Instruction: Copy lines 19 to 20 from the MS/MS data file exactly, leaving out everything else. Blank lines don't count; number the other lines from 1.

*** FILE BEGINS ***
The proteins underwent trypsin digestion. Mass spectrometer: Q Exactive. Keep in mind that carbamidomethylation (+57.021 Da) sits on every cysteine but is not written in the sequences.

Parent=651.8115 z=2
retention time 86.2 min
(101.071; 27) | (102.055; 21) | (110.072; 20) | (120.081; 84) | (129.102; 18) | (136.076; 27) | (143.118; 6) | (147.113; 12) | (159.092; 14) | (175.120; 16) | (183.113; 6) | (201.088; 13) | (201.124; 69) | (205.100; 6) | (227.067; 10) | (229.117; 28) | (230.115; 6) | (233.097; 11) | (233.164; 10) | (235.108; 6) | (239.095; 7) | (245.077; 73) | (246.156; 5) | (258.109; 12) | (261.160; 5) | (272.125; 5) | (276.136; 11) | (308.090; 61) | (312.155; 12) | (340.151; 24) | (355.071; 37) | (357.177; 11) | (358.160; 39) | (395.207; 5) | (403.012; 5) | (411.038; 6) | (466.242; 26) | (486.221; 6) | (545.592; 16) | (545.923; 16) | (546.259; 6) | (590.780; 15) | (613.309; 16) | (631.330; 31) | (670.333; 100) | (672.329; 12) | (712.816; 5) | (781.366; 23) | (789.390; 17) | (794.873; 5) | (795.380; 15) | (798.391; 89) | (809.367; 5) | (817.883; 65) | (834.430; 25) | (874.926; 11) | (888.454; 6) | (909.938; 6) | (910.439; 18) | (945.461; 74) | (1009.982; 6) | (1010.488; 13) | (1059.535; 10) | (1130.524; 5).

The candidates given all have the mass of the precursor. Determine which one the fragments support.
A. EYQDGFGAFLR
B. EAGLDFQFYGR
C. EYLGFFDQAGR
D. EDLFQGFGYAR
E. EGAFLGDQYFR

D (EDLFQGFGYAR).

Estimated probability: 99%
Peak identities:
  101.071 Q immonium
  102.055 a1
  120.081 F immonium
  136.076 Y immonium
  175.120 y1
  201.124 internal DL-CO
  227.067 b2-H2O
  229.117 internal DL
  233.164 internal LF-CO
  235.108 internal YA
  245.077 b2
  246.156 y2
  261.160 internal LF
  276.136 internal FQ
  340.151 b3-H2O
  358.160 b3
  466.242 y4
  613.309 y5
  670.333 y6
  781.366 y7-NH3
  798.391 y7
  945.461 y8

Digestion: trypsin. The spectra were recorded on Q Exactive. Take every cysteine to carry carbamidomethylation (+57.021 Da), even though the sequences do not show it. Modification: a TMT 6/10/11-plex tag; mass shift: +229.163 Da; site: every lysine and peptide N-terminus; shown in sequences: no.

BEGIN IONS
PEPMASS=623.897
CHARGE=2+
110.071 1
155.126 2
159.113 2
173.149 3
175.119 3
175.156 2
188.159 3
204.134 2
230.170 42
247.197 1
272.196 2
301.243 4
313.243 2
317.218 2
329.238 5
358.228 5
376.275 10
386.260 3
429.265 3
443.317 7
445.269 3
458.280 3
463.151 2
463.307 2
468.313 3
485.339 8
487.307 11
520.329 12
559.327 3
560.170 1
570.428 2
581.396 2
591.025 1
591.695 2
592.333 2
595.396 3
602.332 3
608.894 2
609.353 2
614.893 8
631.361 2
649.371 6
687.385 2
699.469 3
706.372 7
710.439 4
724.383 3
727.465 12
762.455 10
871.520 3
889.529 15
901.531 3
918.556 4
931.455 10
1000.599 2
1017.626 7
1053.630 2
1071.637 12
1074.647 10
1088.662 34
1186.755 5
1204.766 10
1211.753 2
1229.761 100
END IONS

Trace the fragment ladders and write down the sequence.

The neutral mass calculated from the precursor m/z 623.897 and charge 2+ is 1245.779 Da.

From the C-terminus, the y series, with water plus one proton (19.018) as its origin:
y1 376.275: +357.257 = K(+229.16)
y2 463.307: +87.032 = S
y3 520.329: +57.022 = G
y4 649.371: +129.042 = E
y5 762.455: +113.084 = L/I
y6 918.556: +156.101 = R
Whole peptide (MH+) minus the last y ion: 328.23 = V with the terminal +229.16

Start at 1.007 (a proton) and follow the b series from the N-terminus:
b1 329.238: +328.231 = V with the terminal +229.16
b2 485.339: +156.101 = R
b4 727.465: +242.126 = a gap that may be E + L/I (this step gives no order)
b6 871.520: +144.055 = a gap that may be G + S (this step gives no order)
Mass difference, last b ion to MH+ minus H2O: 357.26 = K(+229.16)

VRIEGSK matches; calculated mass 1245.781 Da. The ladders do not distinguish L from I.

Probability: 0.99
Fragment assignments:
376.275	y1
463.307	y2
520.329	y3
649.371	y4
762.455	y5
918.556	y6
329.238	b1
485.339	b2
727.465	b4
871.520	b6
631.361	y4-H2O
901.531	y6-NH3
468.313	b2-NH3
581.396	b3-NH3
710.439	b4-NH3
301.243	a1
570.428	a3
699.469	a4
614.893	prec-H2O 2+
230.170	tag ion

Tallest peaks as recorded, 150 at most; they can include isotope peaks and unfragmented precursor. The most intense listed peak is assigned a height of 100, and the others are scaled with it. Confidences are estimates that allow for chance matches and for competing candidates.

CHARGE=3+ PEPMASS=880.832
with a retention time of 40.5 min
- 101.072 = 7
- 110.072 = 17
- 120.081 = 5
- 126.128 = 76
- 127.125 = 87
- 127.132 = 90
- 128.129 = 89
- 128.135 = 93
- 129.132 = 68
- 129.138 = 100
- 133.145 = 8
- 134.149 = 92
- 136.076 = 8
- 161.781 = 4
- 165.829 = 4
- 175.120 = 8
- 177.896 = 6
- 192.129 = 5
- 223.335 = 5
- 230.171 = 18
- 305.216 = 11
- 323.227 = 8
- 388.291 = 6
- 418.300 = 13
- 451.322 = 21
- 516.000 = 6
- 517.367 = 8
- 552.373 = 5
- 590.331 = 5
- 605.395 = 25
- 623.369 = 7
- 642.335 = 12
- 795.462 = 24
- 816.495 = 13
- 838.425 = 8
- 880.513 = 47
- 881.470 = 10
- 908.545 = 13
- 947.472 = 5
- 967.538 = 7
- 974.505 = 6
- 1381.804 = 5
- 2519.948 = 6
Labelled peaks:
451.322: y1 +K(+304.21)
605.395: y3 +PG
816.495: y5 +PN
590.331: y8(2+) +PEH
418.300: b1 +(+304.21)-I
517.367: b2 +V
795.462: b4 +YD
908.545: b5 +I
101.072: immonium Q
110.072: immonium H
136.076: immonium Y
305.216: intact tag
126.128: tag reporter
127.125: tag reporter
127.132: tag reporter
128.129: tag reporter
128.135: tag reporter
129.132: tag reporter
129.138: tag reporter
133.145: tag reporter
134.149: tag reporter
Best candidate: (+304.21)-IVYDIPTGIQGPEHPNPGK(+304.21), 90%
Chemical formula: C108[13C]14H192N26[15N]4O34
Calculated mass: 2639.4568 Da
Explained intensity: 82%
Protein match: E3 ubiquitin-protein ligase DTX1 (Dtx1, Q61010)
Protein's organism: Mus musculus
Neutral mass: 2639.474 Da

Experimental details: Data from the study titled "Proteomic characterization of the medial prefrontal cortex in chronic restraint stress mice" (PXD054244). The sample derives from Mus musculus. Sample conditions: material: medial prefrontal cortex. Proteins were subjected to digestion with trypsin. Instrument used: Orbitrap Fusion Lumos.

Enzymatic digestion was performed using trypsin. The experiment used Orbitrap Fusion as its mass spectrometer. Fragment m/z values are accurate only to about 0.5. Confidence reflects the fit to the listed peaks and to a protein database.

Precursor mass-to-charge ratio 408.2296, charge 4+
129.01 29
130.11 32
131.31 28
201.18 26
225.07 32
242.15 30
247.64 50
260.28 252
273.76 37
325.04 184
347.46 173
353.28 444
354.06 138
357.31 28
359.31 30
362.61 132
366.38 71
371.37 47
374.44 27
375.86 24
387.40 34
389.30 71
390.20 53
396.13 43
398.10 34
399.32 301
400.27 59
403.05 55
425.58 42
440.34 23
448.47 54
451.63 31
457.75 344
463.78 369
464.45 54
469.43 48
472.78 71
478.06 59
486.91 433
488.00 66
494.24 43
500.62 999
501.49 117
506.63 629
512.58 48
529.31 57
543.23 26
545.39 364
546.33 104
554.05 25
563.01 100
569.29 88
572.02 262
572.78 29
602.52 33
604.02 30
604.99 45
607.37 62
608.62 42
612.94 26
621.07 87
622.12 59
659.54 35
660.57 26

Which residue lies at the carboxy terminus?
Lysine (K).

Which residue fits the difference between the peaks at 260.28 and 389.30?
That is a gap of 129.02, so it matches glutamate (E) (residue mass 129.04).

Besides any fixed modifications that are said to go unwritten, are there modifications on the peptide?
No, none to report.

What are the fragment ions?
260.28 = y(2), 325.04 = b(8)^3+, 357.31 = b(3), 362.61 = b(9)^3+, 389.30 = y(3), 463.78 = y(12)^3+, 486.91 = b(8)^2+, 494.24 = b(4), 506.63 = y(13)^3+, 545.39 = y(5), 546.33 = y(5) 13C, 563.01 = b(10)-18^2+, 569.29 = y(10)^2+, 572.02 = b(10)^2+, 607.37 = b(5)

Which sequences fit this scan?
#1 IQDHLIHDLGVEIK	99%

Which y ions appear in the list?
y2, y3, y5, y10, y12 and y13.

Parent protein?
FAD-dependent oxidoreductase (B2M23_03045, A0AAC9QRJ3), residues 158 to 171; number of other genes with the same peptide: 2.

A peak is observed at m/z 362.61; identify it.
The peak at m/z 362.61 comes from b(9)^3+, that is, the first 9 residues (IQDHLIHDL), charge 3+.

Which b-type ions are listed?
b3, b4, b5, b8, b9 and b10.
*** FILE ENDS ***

  201.124 internal DL-CO
  227.067 b2-H2O